The above preview is unformatted text

This student written piece of work is one of many that can be found in our GCSE Humans as Organisms section.

Found what you're looking for?

  • Start learning 29% faster today
  • 150,000+ documents available
  • Just £6.99 a month

Not the one? Search for your essay title...
  • Join over 1.2 million students every month
  • Accelerate your learning by 29%
  • Unlimited access from just £6.99 per month

See related essaysSee related essays

Related GCSE Humans as Organisms essays

  1. Investigating the effects of temperature on the heart rate of Daphnia.

    This test was carried out with three separate daphnia and each set of results was multiplied by three, so that the calculated number of beats per minute [BPM] could be estimated for each daphnia. A quantity of daphnia were transferred to petri dish and floated in the water bath [35oC],

  2. Diabetes Type 1 and 2

    it so we do not know exactly if there is or not but we said no because it the majority said there wasn't any glucose. This test doesn't tell us exactly how much glucose is in each sample but it just simply says if t has any in it o not.

  1. The Effect of Caffeine on the Heart Rate of Daphnia.

    * Medicine dropper - easiest and kindest way to extract the daphnia from the solution * Depression slides with slip covers - daphnia will not be crushed by cover slips * Ice bath - easiest way to reduce heart rate by cooling the daphnia * Thermometer * Goggles - keep

  2. The Effect of Substrate on

    time to allow for the yeast adjusting to its new conditions and to produce respiratory enzymes. Measuring time: The time intervals of measuring the CO2 collected will be kept the same for all repeats. The total time will be 10 minutes after acclimatisation measuring in 1 minute intervals.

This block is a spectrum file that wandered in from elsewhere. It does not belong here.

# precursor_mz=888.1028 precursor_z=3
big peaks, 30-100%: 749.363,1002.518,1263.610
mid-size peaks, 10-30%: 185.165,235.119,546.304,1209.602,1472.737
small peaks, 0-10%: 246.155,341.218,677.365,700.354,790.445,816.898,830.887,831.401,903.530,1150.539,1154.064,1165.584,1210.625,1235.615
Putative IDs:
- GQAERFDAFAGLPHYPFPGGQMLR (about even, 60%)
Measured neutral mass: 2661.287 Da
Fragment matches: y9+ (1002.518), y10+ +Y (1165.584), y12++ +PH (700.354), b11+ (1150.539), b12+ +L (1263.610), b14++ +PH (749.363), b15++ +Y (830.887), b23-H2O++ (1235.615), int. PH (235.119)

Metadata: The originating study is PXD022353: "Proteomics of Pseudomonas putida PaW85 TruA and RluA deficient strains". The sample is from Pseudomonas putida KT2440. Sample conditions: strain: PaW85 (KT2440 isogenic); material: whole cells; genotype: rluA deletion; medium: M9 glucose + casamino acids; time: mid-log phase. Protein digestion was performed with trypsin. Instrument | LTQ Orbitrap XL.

Normal distilled water could have been used as a control by monitoring the heart of a caffeine-free Daphnia, then monitoring the same Daphnia after caffeine had been added. The 10ml measuring cylinder will then need to be obtained to measure the volume of distilled water needed in each beaker.

  2. Thistles by Ted Hughes. Question: Critically analyse the poem

    R : Furthermore, it seems as though thistles began and end with the presence of blood- spac'From the underground stain of a decayed Viking' they grow and before growing spac'grey like men', 'Everyone manages a plume of blood'. Hence, this parasite-like spacebehavior gives thistles an evil character for it thrives

  1. The Effect of Activity on the Heart Rate

    The heart, cardiovascular and respiratory systems all work together to coordinate the increase in oxygen delivery needed to cope with the increased demand for energy. The human body is reliant on adenosine triphosphate (ATP) to produce energy. The body only stores very small amounts of ATP, enough to power strenuous exercise for just a few seconds.

  2. The Pick Up

    He chuckles. Time itself seems to have stilled in the darkness. From nowhere a blood-curdling screech pierces the silence as a huge, dark shape whizzes by Derek's ear. Immediately Derek drops to the ground, his heart pounding like a jackhammer.

  • Over 160,000 pieces
    of student written work
  • Annotated by
    experienced teachers
  • Ideas and feedback to
    improve your own work